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Never underestimate the little guy. While a minor player in history outside of Ulster County, New York, Isaac and his wife, Maria, were desperately important to Sojourner Truth. And for a very good reason: they were the first to take her in after her escape from John Dumont.
Both Dumont and Van Wagener belonged to the Klyn Esopus Dutch Reformed Church, but had one crucial disagreement. Dumont, obviously, felt slavery was in no way against the teachings of a loving God. The Van Wageners, on the other hand, actually applied logic and were against slavery. They took Belle and her daughter in, encouraged her Methodism and even her preaching, which was beyond unheard of for a newly freed female slave.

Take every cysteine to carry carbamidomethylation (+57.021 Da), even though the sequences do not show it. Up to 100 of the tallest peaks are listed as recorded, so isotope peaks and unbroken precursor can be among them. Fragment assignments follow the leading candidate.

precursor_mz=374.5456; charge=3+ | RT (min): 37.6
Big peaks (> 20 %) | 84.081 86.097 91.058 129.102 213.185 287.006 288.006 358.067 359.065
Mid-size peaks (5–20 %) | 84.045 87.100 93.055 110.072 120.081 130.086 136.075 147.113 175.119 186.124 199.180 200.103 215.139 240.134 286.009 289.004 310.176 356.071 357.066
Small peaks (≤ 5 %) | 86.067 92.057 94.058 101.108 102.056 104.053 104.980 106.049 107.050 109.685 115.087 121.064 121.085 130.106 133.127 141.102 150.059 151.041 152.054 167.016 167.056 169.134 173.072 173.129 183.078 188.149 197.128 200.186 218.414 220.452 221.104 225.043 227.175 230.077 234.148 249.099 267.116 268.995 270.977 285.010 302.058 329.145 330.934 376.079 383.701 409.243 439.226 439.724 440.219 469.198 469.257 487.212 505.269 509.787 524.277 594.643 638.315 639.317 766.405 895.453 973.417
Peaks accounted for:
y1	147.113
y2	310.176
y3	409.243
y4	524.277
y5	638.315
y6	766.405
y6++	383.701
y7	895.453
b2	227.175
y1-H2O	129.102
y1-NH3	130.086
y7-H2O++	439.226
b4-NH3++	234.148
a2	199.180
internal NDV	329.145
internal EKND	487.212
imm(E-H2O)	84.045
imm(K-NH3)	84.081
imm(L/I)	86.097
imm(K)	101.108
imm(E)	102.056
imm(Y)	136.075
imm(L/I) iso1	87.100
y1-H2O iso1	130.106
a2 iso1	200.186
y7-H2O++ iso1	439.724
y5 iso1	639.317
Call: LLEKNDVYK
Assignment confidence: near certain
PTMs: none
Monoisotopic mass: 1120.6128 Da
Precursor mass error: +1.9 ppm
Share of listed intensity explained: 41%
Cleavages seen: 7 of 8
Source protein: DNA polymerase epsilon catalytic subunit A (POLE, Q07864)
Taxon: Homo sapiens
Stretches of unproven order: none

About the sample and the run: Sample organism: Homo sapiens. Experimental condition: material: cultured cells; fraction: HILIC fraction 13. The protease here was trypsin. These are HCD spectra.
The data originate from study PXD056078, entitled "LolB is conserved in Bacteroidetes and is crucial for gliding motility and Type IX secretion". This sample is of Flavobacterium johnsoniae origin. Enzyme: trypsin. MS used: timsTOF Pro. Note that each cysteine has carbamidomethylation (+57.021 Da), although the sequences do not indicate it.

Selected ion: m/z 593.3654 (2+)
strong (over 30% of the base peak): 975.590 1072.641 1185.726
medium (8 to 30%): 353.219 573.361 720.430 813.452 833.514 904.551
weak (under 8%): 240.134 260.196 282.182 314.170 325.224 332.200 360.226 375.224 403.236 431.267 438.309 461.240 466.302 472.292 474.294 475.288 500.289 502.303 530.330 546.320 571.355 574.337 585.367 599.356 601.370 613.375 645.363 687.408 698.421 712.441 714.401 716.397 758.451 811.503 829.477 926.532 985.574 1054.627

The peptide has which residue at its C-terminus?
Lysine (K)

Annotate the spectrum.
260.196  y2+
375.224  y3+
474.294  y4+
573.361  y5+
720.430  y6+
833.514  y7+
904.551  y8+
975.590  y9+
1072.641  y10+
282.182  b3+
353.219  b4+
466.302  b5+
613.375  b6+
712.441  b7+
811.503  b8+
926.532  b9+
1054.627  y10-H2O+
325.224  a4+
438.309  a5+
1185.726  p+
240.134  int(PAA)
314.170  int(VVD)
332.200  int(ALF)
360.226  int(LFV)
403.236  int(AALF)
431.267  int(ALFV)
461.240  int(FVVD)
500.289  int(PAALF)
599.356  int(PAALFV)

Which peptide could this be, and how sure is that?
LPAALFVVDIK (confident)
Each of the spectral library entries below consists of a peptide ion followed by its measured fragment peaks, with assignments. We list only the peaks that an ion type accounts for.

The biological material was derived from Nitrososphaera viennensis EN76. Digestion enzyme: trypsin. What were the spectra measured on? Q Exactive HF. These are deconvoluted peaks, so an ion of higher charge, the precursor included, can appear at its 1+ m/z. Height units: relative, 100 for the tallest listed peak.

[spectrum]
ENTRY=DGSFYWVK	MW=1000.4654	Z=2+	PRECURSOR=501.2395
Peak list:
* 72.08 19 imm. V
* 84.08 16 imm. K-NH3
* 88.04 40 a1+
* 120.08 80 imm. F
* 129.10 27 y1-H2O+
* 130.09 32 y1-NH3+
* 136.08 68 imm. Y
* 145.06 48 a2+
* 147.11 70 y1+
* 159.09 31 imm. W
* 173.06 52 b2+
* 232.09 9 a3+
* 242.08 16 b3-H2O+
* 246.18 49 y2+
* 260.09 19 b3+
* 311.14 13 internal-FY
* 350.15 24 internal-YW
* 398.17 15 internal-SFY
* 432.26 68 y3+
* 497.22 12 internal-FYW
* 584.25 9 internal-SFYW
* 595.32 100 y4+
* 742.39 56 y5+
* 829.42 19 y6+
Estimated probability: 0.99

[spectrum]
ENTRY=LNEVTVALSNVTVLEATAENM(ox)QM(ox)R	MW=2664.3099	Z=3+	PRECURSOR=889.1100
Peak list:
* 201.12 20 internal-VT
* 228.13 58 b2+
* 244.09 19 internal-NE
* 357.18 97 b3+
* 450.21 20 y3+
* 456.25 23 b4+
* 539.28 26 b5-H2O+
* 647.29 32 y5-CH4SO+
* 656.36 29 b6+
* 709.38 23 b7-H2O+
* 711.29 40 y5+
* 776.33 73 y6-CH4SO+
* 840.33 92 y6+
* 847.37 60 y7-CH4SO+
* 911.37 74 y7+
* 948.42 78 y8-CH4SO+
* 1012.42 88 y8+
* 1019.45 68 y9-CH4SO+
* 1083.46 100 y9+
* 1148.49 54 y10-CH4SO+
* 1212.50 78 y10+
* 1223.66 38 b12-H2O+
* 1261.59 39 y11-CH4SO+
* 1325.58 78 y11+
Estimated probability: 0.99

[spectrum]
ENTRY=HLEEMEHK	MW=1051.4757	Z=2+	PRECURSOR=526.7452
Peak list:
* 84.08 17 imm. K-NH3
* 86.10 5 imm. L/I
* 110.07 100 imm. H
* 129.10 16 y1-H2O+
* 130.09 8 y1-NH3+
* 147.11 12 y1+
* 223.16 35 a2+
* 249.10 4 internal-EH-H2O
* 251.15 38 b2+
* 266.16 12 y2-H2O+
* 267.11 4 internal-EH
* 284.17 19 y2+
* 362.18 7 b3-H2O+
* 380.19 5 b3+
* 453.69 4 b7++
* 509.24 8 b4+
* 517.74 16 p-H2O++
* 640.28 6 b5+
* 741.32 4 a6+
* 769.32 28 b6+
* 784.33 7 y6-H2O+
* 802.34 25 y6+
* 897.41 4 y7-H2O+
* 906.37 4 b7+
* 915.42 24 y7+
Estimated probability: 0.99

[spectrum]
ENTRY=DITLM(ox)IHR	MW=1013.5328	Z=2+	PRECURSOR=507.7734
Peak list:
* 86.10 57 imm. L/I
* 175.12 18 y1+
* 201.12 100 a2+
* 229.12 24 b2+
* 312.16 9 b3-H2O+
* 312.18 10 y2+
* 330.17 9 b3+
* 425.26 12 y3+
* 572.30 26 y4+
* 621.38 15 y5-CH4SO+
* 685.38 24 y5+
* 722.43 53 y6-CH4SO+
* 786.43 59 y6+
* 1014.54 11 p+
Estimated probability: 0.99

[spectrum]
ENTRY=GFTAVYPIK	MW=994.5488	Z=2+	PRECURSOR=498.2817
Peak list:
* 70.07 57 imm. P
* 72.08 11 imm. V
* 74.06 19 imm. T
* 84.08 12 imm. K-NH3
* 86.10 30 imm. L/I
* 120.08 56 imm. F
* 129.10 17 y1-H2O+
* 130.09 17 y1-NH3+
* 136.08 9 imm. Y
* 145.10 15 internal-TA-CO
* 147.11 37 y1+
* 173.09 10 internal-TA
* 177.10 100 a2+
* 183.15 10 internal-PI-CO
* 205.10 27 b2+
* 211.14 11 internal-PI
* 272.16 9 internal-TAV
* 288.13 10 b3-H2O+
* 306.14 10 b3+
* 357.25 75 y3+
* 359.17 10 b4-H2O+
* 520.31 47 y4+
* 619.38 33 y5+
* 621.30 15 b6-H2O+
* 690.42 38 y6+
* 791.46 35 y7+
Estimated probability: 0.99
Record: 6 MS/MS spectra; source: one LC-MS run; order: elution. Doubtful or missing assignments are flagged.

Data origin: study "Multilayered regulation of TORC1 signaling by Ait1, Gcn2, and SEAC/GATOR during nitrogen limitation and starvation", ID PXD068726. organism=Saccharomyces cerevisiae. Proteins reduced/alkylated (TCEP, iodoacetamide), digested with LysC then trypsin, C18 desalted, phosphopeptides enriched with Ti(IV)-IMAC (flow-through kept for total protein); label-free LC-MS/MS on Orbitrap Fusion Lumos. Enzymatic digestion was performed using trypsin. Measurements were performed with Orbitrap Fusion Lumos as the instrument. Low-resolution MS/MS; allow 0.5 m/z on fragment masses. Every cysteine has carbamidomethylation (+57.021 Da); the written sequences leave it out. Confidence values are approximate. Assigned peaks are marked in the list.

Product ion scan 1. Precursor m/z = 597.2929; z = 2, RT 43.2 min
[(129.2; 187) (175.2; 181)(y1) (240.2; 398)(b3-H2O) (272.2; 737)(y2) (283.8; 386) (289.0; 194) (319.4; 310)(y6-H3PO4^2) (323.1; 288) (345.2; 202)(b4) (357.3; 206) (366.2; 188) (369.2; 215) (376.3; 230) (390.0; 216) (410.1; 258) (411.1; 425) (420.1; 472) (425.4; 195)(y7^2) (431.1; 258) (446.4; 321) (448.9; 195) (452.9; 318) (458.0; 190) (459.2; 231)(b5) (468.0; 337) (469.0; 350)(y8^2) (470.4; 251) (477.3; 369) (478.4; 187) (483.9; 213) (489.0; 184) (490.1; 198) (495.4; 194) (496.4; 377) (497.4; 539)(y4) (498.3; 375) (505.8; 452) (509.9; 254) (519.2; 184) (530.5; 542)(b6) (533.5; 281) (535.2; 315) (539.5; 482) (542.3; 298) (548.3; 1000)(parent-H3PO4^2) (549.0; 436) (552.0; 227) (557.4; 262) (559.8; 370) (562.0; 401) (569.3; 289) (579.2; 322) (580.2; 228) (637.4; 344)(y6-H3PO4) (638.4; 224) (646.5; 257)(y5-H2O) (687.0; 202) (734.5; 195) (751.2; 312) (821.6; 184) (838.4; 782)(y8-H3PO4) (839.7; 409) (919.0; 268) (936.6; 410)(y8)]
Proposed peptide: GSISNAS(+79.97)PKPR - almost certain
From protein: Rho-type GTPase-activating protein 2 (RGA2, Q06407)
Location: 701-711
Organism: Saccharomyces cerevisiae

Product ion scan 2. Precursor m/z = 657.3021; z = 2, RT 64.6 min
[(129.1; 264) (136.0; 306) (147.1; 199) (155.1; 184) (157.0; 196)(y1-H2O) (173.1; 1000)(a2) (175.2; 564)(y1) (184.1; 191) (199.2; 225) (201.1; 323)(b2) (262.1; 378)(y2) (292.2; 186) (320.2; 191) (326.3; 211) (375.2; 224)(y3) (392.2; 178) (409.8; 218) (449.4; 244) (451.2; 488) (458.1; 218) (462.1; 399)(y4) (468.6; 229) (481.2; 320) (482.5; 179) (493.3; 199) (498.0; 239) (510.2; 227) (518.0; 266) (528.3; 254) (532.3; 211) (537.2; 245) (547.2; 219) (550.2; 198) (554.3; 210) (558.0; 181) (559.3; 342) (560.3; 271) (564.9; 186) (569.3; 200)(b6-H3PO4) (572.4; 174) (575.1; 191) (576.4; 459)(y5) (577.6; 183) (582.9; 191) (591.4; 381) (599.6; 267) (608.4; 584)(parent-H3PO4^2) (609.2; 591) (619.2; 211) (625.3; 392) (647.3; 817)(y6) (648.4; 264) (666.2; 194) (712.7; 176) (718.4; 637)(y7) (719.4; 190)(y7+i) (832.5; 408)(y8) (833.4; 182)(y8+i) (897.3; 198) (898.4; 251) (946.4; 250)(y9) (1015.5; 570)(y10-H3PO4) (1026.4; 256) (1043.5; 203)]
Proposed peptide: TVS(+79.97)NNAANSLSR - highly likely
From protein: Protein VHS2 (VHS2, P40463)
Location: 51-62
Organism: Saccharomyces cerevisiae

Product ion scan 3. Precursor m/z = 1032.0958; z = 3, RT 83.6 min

When Dumont came to collect his "property"—since Belle didn't even try to hide but openly stayed in the neighborhood—the couple even paid Dumont over $20 dollars for Belle and $5 for Sophia for her housekeeping services for her last year as a slave under the law, letting Isabella settle into mostly free life safely.
While still technically property (and thus given the last name Van Wagner or Wagenen), Belle gained a confidence in herself and her faith that stirred her every move for the rest of her life. That faith shines through in "Ain't I a Woman?"—there's a reason Religion is one of the key themes.